Calgary Flames v New Jersey Devils

Ramo, Flames play spoiler against Devils


The New Jersey Devils had a great chance to gain some ground in the race for one of the Eastern Conference’s final two playoff spots on Monday. Instead, the Calgary Flames spoiled that opportunity and greatly reduced the Devils’ chances of making the postseason, beating them 1-0 tonight.

If losing to (an admittedly scrappy) team well outside of the playoff race doesn’t sting enough for the Devils, fans might wince at this one: this regulation defeat clinched a postseason berth for their local rivals the New York Rangers.

Another Devils rival in Philly probably cheered the Flames on tonight, too:

The Devils might point to two players in foiling them: goalie Karri Ramo (a 31-save shutout) and Mark Giordano, who collected the game-winning goal.

Ramo and the Flames clearly frustrated the Devils:

There might be some gripes about a disallowed goal:

Here’s the Situation Room Blog explanation:

At 18:34 of the first period in the Calgary Flames/New Jersey Devils game, video review supported the referee’s call on the ice that Ryan Carter kicked the puck into the Calgary net. According to Rule 49.2“A goal cannot be scored by an attacking player who uses a distinct kicking motion to propel the puck into the net.” No goal New Jersey.

Whatever way the Devils spin it, things aren’t looking so hot as New Jersey remains seated at 84 standings points with three games left. Check out their shaky situation via the updated standings:


Sens demote former first-rounder Puempel

Matt Puempel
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Looks like Matt Puempel won’t be making the leap after all.

Puempel, the subject of Ottawa’s “looking to make the leap” profile during our Team of the Day series, has been sent down to AHL Binghamton one day prior to the Sens’ opener against Buffalo.

Puempel, taken by Ottawa in the first round (24th overall) at the ’11 draft, made his big-league debut last season and looked as though he’d stick around — only to suffer a high ankle sprain after 13 games, and miss the rest of the season.

The 22-year-old came into this year’s camp looking to secure a full-time position at the big league level, but was beaten out by Shane Prince for the final forward spot on the roster.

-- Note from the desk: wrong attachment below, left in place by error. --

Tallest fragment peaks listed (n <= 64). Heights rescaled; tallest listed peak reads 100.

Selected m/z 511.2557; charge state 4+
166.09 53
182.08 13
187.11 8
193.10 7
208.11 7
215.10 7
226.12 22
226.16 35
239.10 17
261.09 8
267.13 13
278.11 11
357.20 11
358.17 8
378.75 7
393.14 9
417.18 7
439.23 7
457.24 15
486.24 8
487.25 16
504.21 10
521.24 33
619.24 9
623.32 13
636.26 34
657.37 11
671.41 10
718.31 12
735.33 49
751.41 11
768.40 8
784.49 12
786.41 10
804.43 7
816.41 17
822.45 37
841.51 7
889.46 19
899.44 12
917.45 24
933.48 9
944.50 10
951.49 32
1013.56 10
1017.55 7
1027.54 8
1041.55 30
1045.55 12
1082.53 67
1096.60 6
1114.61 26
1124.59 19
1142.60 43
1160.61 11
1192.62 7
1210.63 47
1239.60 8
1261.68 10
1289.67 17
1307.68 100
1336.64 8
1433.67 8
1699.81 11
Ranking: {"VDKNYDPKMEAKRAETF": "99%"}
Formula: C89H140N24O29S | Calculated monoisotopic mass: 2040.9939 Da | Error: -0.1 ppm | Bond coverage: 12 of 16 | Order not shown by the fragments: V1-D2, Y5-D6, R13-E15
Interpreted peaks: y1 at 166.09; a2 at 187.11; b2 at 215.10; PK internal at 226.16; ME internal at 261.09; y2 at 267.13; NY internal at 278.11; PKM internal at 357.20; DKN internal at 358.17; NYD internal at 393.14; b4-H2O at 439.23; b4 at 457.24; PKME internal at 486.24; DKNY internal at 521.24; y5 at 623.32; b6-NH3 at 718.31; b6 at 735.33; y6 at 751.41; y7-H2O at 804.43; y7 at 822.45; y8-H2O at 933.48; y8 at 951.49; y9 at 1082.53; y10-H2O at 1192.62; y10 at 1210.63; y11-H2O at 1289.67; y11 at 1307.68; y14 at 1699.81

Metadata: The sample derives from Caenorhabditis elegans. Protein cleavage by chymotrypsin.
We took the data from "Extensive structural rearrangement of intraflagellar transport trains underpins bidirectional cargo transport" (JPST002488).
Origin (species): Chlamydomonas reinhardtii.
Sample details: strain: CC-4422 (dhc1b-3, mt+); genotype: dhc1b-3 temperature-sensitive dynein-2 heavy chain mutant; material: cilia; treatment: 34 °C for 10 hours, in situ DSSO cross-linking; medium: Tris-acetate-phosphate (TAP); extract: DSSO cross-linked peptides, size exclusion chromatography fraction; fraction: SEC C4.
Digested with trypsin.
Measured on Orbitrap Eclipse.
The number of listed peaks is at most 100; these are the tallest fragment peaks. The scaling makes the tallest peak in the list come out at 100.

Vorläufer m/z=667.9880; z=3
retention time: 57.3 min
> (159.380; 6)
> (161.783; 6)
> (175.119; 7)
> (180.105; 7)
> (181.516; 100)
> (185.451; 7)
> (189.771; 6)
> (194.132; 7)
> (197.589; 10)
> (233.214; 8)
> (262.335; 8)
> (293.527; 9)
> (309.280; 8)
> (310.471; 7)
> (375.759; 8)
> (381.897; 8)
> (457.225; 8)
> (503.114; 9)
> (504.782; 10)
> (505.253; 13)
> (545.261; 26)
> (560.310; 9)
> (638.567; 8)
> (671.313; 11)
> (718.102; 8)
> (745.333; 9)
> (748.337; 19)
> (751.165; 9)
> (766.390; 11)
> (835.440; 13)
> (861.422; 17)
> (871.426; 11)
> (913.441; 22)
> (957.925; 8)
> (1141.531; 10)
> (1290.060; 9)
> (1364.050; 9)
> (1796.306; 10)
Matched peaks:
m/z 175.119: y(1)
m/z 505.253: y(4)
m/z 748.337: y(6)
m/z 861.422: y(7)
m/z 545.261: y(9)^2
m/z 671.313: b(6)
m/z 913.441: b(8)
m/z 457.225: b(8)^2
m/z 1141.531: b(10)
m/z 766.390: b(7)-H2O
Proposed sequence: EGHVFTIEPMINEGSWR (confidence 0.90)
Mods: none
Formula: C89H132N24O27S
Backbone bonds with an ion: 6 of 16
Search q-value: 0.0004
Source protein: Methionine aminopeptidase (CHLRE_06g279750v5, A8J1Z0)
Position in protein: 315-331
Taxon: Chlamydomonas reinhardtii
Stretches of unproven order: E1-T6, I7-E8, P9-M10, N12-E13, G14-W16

To be fair, contract status probably played a role. Prince would’ve had to clear waivers to get down to Bingo, whereas Puempel didn’t.

A former 30-goal scorer in the American League, Puempel is expected to get another look with Ottawa this season.

Report: Torres won’t appeal 41-game suspension


Sounds like Raffi Torres is accepting his punishment.

Per Sportsnet, Torres won’t appeal his 41-game suspension for an illegal hit to the head of Anaheim’s Jakob Silfverberg.

The report comes just days after the NHL’s Department of Player Safety levied one of the longest disciplinary rulings in league history, citing both the severity of the Silfverberg hit and Torres’ lengthy history of suspensions, fines and warnings.

There was some thought, however, that Torres would try to challenge the ruling.


He does have a history of success in that department. In 2012,Torres successfully appealed his suspension for a headshot on Chicago’s Marian Hossa, and had his punishment reduced from 25 games to 21.

Torres also isn’t considered a “repeat offender” under the current collective bargaining agreement, as his last suspension came in 2013.

Of course, part of that clean record is due to the fact he hasn’t played much. Torres has largely been sidelined by injury for the last two seasons, missing all of last year with knee problems.

Sportsnet’s Elliotte Friedman delved further into the repeat offender thing in his latest 30 Thoughts column:

If you read the relevant sections of the CBA, the league takes the position that the repeat offender status is only applicable to fines. Repeaters are fined on a per-game basis, non-repeaters on a per-day basis. (The former is more expensive, because there are fewer games than days in an NHL season.) However, if you go to Section 18.2, among the factors taken into account are, “the status of the offender and, specifically, whether the Player has a history of being subject to Supplementary Discipline for On-Ice Conduct.”

So, in the NHL’s view, a player’s history is relevant, even if longer than 18 months ago.

Should the report prove accurate and Torres doesn’t appeal, he will be eligible to return to action on Jan. 14, when the Sharks take on the Oilers.